Honesty & Transparency

Good employees are open and honest with their communication. They ask the tough questions and they give tough answers, even when it may not be what people want to hear. They are accountable for their actions and they own up to the truth. Good employees take responsibility for the facts. They offer up information with initiative and communicate early and often. They share information because they believe hoarding knowledge is an old school way of thinking. Good employees ask questions for clarification for themselves or others.

Bad employees communicate minimally and reactively. They make assumptions rather than get clarification to be certain. Bad employees communicate when it may already be too late. They hold tightly to tribal knowledge because they believe it makes them more valuable. Bad employees expect someone else to take responsibility for negative outcomes.

Ugly employees may hide the facts. They believe not sharing the whole truth is acceptable. Ugly employees place blame on others and throw people under the bus. They don't speak up or ask questions and they tell people what they believe that person wants to hear. Ugly employees make excuses.

Sharing & Dogfooding

Good employees recognize the value in "eating their own dog food" (using your own products) and they use our product and consume our content actively. They know it's an important feedback loop for improvement and contributes to the company's success. Bad employees pay dogfooding lip service or do it minimally, without feedback. Ugly employees likely don't use our product or consume our content at all.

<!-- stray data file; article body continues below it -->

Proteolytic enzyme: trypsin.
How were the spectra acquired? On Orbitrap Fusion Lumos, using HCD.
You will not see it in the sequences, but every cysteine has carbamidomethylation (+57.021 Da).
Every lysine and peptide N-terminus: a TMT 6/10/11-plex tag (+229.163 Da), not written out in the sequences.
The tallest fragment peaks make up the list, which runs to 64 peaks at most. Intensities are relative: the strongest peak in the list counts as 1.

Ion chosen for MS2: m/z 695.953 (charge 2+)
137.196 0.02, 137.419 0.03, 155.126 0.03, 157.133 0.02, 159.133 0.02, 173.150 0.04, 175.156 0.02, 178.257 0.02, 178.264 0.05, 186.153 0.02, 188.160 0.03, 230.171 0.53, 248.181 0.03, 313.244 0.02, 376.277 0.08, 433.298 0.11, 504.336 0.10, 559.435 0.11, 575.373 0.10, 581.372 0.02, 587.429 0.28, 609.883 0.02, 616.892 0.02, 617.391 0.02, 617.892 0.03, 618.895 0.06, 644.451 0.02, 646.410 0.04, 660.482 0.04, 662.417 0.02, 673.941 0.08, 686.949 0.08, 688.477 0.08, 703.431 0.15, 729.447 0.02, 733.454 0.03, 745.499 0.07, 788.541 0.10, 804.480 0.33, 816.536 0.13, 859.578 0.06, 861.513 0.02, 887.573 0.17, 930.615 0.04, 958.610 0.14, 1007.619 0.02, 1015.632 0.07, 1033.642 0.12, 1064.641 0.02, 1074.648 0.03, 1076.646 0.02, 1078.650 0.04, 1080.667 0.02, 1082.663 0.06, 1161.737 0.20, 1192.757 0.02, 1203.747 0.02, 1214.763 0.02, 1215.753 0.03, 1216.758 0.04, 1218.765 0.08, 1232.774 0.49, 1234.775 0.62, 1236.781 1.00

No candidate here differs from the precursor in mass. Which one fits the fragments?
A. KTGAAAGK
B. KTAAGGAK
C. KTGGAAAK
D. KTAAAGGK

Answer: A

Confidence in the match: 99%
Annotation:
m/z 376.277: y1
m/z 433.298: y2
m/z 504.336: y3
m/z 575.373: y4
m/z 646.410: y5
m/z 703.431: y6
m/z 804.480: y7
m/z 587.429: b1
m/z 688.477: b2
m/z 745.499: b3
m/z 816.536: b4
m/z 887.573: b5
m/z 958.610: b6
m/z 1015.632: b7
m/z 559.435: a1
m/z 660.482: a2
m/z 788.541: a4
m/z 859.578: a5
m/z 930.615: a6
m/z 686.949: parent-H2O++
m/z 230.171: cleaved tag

Good employees believe in the power of social sharing and the impact it has on our business, so they share outside of the walls of the company (Tweet This). They recognize that generating interest in what we do is good for us and our audience. Good employees recognize that building their networks is valuable and know that by doing so they circulate knowledge both in and outside of the company. They engage in valuable exchanges with the business community. Bad employees just spam on behalf of the company. They share because they're expected to, not because they believe in it. They don't add much value to the conversation. Ugly employees share rarely (if at all) and make excuses for why they can't find the time or why it doesn't matter.

Related: Six Social Sharing Laws for B2B Marketers [Infographic]

Adaptable & Flexible